A 2000 federal law called the DNA Analysis Backlog Elimination Act required that DNA samples be taken from anyone convicted of or on probation for certain serious crimes. This was challenged in court on Fourth and Fifth Amendment grounds, but a federal appeals court upheld (PDF) the DNA collection requirement as constitutional.
A second bill that President Bush signed in January 2006 said any federal police agency could "collect DNA samples from individuals who are arrested." Anyone who fails to cooperate is, under federal law, guilty of an additional crime.
In addition, federal law and subsequent regulations from the Department of Justice authorize any means "reasonably necessary to detain, restrain, and collect a DNA sample from an individual who refuses to cooperate in the collection of the sample." The cheek swab or blood tests can be outsourced to "private entities."
A May 2009 ruling from a federal judge in California was the first decision to say that police can forcibly take DNA samples from Americans who have been arrested but not convicted of a crime. U.S. Magistrate Judge Gregory Hollows said the requirement of DNA-sampling felony arrestees did not violate the Fourth Amendment's prohibition of "unreasonable searches and seizures"--but noted that he took no position on whether or not DNA sampling for misdemeanor offenses was reasonable and constitutional.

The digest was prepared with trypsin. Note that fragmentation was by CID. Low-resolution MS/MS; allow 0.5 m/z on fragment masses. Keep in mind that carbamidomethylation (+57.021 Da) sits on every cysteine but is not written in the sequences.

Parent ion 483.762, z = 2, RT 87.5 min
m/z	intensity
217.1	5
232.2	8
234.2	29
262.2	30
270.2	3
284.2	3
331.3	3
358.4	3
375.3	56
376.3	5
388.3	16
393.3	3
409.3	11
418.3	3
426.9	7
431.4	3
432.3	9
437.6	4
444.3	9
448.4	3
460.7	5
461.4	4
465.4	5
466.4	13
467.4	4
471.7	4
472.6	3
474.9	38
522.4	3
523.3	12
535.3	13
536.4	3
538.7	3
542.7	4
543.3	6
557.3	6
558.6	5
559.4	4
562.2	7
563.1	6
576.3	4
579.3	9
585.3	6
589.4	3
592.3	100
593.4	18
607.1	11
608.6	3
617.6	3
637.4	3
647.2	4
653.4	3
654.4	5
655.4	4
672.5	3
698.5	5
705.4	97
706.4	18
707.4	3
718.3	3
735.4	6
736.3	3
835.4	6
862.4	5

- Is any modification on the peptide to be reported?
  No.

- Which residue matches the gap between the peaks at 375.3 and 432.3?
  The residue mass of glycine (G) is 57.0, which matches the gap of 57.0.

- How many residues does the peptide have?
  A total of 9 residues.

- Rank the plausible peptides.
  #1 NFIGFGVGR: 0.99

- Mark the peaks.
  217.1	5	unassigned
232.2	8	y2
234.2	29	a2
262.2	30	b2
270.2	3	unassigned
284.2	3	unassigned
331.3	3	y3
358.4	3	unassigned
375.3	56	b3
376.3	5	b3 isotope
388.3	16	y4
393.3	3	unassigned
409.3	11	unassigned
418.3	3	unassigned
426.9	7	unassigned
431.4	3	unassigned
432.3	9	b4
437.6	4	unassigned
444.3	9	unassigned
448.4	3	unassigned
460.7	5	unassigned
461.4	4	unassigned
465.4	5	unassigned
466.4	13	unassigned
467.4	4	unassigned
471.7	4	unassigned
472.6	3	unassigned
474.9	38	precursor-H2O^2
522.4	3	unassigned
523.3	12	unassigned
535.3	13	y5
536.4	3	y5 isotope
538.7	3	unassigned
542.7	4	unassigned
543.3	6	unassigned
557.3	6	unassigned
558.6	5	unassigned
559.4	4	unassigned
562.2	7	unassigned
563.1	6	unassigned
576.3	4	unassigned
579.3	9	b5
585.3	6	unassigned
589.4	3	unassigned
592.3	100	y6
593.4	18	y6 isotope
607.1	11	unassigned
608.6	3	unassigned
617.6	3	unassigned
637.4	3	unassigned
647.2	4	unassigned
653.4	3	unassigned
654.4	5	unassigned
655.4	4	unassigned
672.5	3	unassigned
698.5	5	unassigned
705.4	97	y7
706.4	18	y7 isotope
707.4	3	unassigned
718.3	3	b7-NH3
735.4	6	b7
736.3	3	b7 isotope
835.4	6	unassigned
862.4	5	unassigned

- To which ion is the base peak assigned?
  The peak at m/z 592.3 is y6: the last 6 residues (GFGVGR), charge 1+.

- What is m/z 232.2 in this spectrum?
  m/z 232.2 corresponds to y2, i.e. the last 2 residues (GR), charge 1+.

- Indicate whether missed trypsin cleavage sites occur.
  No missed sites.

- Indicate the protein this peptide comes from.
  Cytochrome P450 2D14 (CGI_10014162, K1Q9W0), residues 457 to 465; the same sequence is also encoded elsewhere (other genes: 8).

But that law applied only to federal agencies, and the bill approved this week would provide a strong incentive for state and local governments to follow suit.
If states do follow suit, it's difficult to overstate how many more DNA samples would flood into the FBI's Convicted Offender DNA Index System (CODIS) database. Federal agencies arrested about 133,000 people in 2004, according to data compiled by the Urban Institute under a Justice Department grant.
But local and state governments arrested nearly 14 million Americans that year, not counting traffic offenses, according to FBI data.
Rep. Teague's proposal would extend DNA sampling and testing to anyone arrested on suspicion of burglary or attempted burglary; aggravated assault; murder or attempted murder; manslaughter; sex acts that can be punished by imprisonment for more than one year; and sex offenses against minors. The attorney general would be required to report to Congress which states have and have not signed up for the DNA database.
Rep. Dave Reichert (R-Wash.), a former sheriff who spoke on the House floor in favor of the bill, said the measure is supported by the National Sheriffs' Association, the National District Attorney's Association, and the Rape, Abuse, and Incest National Network (RAINN).
The legislation would allow states to receive 15 percent "bonuses" from the Edward Byrne Memorial Justice Assistance Grant Program. The program gave out $165 million in local funding and $318 million in state funding for fiscal year 2009, not counting stimulus grants.
"We're strongly opposed to expanding collection," says Marc Rotenberg, executive director of the Electronic Privacy Information Center in Washington, D.C. He suggested the U.S. should follow the lead of the European Court of Human Rights, which ruled two years ago that holding DNA samples from people arrested but not convicted of a crime violates their privacy rights.